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Vinyl cladding on Anderson door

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slownsteady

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I have an Anderson slider that a piece of the vinyl is peeling off. It's wood underneath. I want to re-glue it. I think it would be smart to remove it completely first, clean it up and then glue it back down. The first question is what kind of adhesive should I use? And second, what do you think will work best at cleaning off the old adhesive to get it prepared?
 

bud16415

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I don’t know what is the proper glue to use, but I would use liquid nails.
 

slownsteady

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I don’t know what is the proper glue to use, but I would use liquid nails.
I'm thinking along the same line. Just want to make sure I can get it flat / flush enough cuz it's the fixed unit and the slider passes in front of it.
 

Mastercarpenty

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Contact cement would be my quick choice. Most other glues that bond to plastic are too thick-bodied to flatten the cladding back where it belongs. I'd mask everything off and use the spray type so it reaches into every space. But Andersen may have a better answer.

Phil
 

slownsteady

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I guess contact cement is waterproof enough for this outdoor-facing piece. I also guess that contact cement needs a near-perfectly flat surface. Would a finish sander be appropriate for removing old adhesive?
 

slownsteady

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I just looked back at this thread and thought I should put an end on it.

I went with a Gorilla brand adhesive. I think contact cement would have been the correct choice, but I would have had to remove the whole door to place the panel with total accuracy, and contact cement is not forgiving. It was the stationary door, and as I read up on the assembly instructions I realized that I would have had to disassemble just about everything to take that door off to lay it flat. Since I was racing the cold weather, and since the chances of cracking some odd piece of trim was a possibility, I decided to work it in place.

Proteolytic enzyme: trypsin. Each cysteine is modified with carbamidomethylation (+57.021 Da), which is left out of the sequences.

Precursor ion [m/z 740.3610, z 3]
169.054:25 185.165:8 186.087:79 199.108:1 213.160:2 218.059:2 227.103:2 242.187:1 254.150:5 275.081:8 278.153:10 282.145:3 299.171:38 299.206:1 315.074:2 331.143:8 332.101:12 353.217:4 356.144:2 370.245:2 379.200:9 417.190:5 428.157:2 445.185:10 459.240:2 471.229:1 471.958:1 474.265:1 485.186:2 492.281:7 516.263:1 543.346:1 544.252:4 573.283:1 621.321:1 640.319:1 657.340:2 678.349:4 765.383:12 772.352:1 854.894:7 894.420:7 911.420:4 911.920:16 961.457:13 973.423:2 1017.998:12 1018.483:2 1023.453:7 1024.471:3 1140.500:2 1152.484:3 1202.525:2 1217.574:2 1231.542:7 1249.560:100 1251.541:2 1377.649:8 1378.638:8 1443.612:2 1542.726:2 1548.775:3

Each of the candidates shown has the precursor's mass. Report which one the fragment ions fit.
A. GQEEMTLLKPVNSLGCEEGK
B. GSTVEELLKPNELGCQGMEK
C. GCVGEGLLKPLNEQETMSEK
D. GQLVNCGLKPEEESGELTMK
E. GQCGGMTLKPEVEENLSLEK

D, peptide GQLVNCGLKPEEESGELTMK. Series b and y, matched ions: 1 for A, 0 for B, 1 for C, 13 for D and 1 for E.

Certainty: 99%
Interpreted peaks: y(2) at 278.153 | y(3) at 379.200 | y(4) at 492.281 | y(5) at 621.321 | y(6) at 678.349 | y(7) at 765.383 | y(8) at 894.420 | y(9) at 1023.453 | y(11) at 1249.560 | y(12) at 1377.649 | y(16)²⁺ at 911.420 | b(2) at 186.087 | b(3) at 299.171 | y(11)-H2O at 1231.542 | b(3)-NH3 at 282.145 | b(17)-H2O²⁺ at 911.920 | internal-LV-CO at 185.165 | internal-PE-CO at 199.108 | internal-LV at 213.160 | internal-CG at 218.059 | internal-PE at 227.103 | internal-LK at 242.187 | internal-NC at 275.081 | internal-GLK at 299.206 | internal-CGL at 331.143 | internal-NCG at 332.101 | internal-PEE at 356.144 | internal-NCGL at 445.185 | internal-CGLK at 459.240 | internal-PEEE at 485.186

There were a couple of spots of soft wood under the panel which I had to dig out. Then I used a wood hardener over the whole area and filled it with a two part wood putty. I scraped and sanded off the remaining adhesive from the door and from the back of the vinyl panel (it actually was more of a laminate..it looked pretty much like Formica). The Gorilla construction adhesive that I went with was waterproof and white like the door - two good reasons. The adhesive claimed to be easy to clean up and since I was worried about squeeze-out, that was also a good reason. It turned out that it was easy to clean up and spreadable enough that I was able to get a nice flush tight fit without much of a problem. The white color that is visible in the seam means I didn't have to try to caulk the seams.
It held up good through this winter and i will let you know if it continues to hold up in the nicer weather. :)
 

oldognewtrick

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I've had good results with gorilla tapes and glues. Glad it worked out for you.👍👍up!
 

jaaasshh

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@slownsteady How's that gorilla glue holding up? Curious to know which kind you used. (If you remember at this point!)

The core of my door looks like some kind of OSB-type wood. The standard gorilla glue that expands as it hardens seems like it might be a good fit here to expand into the wood's texture - if I can get a good clamp on it. Do you recall if your door was similar?

Thanks!
 

slownsteady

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2 1/2 years later and I still am happy with it. I used Gorilla Construction Adhesive (Gorilla 9oz Heavy Duty Construction Adhesive-8010003 - The Home Depot) I was careful to spread it on very thin, pressed the panel into place and blocked it with a piece of plywood and weights leaning against it until it dried overnight. Putting it on thin prevented any squeeze-out and also prevented any lumpiness.

I would be cautious of an expanding glue, as it could expand outward instead.
 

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